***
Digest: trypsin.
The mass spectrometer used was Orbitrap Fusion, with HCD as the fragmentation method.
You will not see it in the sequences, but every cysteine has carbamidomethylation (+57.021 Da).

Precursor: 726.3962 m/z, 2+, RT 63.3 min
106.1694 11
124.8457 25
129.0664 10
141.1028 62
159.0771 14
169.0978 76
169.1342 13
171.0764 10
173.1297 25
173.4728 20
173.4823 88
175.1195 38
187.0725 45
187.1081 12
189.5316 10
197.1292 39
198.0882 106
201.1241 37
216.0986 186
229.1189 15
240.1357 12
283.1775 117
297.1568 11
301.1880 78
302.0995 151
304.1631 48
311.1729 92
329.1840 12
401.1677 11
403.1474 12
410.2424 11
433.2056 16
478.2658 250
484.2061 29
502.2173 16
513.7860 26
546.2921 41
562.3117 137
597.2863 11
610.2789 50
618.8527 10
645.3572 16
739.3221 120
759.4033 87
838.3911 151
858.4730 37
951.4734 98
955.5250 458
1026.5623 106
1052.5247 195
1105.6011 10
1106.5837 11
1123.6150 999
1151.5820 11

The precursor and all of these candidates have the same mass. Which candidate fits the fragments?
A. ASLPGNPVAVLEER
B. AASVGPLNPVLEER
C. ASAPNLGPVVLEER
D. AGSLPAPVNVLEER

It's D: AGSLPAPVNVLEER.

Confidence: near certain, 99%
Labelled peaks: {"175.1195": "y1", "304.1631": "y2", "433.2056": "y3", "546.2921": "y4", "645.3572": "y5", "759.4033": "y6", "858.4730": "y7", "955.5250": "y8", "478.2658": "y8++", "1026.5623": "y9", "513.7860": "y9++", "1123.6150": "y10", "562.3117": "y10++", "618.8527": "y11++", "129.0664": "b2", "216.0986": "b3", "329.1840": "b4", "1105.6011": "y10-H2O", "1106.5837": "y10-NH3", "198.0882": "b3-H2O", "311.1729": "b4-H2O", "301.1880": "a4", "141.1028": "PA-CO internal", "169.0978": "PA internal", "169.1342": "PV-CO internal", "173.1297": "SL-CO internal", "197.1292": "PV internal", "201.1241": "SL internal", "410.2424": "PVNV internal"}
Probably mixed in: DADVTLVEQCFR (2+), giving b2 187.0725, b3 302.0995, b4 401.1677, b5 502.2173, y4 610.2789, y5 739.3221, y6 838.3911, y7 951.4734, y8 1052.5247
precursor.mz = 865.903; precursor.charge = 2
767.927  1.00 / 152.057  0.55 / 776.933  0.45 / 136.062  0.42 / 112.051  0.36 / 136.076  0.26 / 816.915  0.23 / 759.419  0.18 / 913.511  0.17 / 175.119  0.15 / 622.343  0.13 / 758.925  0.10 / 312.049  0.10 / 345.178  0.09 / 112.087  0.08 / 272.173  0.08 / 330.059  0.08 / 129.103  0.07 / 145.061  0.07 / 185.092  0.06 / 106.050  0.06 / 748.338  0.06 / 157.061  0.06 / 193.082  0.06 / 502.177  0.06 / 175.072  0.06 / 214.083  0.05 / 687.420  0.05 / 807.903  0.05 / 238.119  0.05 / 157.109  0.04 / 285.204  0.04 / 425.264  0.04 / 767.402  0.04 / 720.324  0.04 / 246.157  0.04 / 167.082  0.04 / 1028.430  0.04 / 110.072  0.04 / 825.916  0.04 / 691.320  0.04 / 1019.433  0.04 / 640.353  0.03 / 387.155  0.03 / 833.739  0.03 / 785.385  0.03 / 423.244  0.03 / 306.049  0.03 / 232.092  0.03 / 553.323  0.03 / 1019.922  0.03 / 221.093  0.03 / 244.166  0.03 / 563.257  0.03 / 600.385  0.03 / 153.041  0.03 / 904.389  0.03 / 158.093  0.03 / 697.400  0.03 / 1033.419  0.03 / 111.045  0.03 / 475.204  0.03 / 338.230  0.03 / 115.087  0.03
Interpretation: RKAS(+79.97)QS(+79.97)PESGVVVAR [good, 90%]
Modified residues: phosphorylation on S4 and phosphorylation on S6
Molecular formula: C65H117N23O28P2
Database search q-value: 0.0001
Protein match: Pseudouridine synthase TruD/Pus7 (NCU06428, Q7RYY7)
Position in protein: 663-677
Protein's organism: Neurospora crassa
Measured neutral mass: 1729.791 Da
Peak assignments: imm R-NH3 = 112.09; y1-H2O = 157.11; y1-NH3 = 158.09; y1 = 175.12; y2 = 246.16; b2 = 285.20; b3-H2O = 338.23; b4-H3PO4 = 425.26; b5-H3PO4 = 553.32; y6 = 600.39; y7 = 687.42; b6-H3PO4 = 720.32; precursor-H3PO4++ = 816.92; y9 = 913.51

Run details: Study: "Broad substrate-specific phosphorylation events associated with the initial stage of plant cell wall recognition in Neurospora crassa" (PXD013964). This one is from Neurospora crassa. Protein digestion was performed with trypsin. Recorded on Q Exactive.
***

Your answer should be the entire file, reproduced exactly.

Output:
Digest: trypsin.
The mass spectrometer used was Orbitrap Fusion, with HCD as the fragmentation method.
You will not see it in the sequences, but every cysteine has carbamidomethylation (+57.021 Da).

Precursor: 726.3962 m/z, 2+, RT 63.3 min
106.1694 11
124.8457 25
129.0664 10
141.1028 62
159.0771 14
169.0978 76
169.1342 13
171.0764 10
173.1297 25
173.4728 20
173.4823 88
175.1195 38
187.0725 45
187.1081 12
189.5316 10
197.1292 39
198.0882 106
201.1241 37
216.0986 186
229.1189 15
240.1357 12
283.1775 117
297.1568 11
301.1880 78
302.0995 151
304.1631 48
311.1729 92
329.1840 12
401.1677 11
403.1474 12
410.2424 11
433.2056 16
478.2658 250
484.2061 29
502.2173 16
513.7860 26
546.2921 41
562.3117 137
597.2863 11
610.2789 50
618.8527 10
645.3572 16
739.3221 120
759.4033 87
838.3911 151
858.4730 37
951.4734 98
955.5250 458
1026.5623 106
1052.5247 195
1105.6011 10
1106.5837 11
1123.6150 999
1151.5820 11

The precursor and all of these candidates have the same mass. Which candidate fits the fragments?
A. ASLPGNPVAVLEER
B. AASVGPLNPVLEER
C. ASAPNLGPVVLEER
D. AGSLPAPVNVLEER

It's D: AGSLPAPVNVLEER.

Confidence: near certain, 99%
Labelled peaks: {"175.1195": "y1", "304.1631": "y2", "433.2056": "y3", "546.2921": "y4", "645.3572": "y5", "759.4033": "y6", "858.4730": "y7", "955.5250": "y8", "478.2658": "y8++", "1026.5623": "y9", "513.7860": "y9++", "1123.6150": "y10", "562.3117": "y10++", "618.8527": "y11++", "129.0664": "b2", "216.0986": "b3", "329.1840": "b4", "1105.6011": "y10-H2O", "1106.5837": "y10-NH3", "198.0882": "b3-H2O", "311.1729": "b4-H2O", "301.1880": "a4", "141.1028": "PA-CO internal", "169.0978": "PA internal", "169.1342": "PV-CO internal", "173.1297": "SL-CO internal", "197.1292": "PV internal", "201.1241": "SL internal", "410.2424": "PVNV internal"}
Probably mixed in: DADVTLVEQCFR (2+), giving b2 187.0725, b3 302.0995, b4 401.1677, b5 502.2173, y4 610.2789, y5 739.3221, y6 838.3911, y7 951.4734, y8 1052.5247
precursor.mz = 865.903; precursor.charge = 2
767.927  1.00 / 152.057  0.55 / 776.933  0.45 / 136.062  0.42 / 112.051  0.36 / 136.076  0.26 / 816.915  0.23 / 759.419  0.18 / 913.511  0.17 / 175.119  0.15 / 622.343  0.13 / 758.925  0.10 / 312.049  0.10 / 345.178  0.09 / 112.087  0.08 / 272.173  0.08 / 330.059  0.08 / 129.103  0.07 / 145.061  0.07 / 185.092  0.06 / 106.050  0.06 / 748.338  0.06 / 157.061  0.06 / 193.082  0.06 / 502.177  0.06 / 175.072  0.06 / 214.083  0.05 / 687.420  0.05 / 807.903  0.05 / 238.119  0.05 / 157.109  0.04 / 285.204  0.04 / 425.264  0.04 / 767.402  0.04 / 720.324  0.04 / 246.157  0.04 / 167.082  0.04 / 1028.430  0.04 / 110.072  0.04 / 825.916  0.04 / 691.320  0.04 / 1019.433  0.04 / 640.353  0.03 / 387.155  0.03 / 833.739  0.03 / 785.385  0.03 / 423.244  0.03 / 306.049  0.03 / 232.092  0.03 / 553.323  0.03 / 1019.922  0.03 / 221.093  0.03 / 244.166  0.03 / 563.257  0.03 / 600.385  0.03 / 153.041  0.03 / 904.389  0.03 / 158.093  0.03 / 697.400  0.03 / 1033.419  0.03 / 111.045  0.03 / 475.204  0.03 / 338.230  0.03 / 115.087  0.03
Interpretation: RKAS(+79.97)QS(+79.97)PESGVVVAR [good, 90%]
Modified residues: phosphorylation on S4 and phosphorylation on S6
Molecular formula: C65H117N23O28P2
Database search q-value: 0.0001
Protein match: Pseudouridine synthase TruD/Pus7 (NCU06428, Q7RYY7)
Position in protein: 663-677
Protein's organism: Neurospora crassa
Measured neutral mass: 1729.791 Da
Peak assignments: imm R-NH3 = 112.09; y1-H2O = 157.11; y1-NH3 = 158.09; y1 = 175.12; y2 = 246.16; b2 = 285.20; b3-H2O = 338.23; b4-H3PO4 = 425.26; b5-H3PO4 = 553.32; y6 = 600.39; y7 = 687.42; b6-H3PO4 = 720.32; precursor-H3PO4++ = 816.92; y9 = 913.51

Run details: Study: "Broad substrate-specific phosphorylation events associated with the initial stage of plant cell wall recognition in Neurospora crassa" (PXD013964). This one is from Neurospora crassa. Protein digestion was performed with trypsin. Recorded on Q Exactive.